By 1965 things began to change. The economic development of Japan and Germany presented real competition to the US. Their growth was beginning to become a zero-sum-game (or even negative sum game) from the perspective of the US. During the years 1965-73 Japanese and German exports began to interrupt the easy flow of US goods onto global markets. In addition, their lower cost goods (of equal quality) were increasingly making their way into the US market. The impact was to decrease the return on capital in the US.

The US responded by lowering prices (i.e. lowering their returns to the cost of capital), capping wage growth, and updating plants and machinery in an attempt to produce more efficiently. However, its greatest weapon was the devaluation of the dollar.

Between 1969 and 1973 the dollar devalued by around 50% against the German Mark, and between 1971 and 1973 by about 30% against the Japanese Yen. How?

In the early 70’s the US followed a combined policy of lower interest rates, a policy of easy credit, and eventually the total abandonment of fixed currency rates in favor of a free floating currency by 1973. As the US government pursued a policy of fiscal stimulus in 1970, interest rates fell, and the Fed abetted with a policy of easy credit, I am struck by Nixon’s comment at the time that “We are all Keynesians now!”

Granted the story is a little more complex in terms of which parts of policy were a priori thought out, and which parts were responses. The balance of payments, impacts on the stocks markets, and inflation in Japan and Germany cannot be ignored. Nonetheless, the general picture of 8 years of economic struggle (to borrow a phrase from David S Landes) over 1965-1973, the reduction in the competitive position of US returns, and the Keynesian and currency devaluation responses are clear.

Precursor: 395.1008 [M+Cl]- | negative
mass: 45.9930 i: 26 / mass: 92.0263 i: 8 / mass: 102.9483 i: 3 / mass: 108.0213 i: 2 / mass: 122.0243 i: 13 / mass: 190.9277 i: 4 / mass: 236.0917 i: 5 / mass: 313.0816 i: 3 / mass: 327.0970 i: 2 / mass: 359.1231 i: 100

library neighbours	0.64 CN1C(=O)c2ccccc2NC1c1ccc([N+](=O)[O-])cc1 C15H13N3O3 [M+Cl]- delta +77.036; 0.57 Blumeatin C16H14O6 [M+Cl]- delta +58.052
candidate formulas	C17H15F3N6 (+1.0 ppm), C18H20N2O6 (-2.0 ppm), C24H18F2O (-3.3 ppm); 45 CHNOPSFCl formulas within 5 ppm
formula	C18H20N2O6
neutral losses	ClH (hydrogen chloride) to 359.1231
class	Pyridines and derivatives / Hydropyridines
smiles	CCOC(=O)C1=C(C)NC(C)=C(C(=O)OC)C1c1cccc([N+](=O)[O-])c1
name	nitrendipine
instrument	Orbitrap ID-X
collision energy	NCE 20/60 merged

The devaluation of the dollar led to a turnaround in US manufacturing sector that restrained wage growth and productivity growth had blatantly been unable to achieve.  Profits, investments and productivity returned to US manufacturing, and the trade imbalances with Japan and Germany closed. The impact in the Japan and Germany was the opposite, as they sought to keep sales by suffering lower returns.

I will return with a second installment of this story in the coming weeks, and a closer of analysis of the meaning of these events for today’s economy and global trade. Nonetheless I want to end with a couple of points to consider already:

  • We don’t need all of the subsequent history to begin to see parallels with the state of the US economy in 2010 and the early 70’s, as well as parallels between modern US and China relations, and historical relations between the US and its trading partners in the 60’s.
  • I want to leave you with an additional question. Why did the capitalist system result in such a decline in US productivity and returns over the period we’ve discussed? Is the capitalist dynamic insufficient when it comes to ensuring the rejection of waste and barring the entrant of excess? We will return to this issue as well.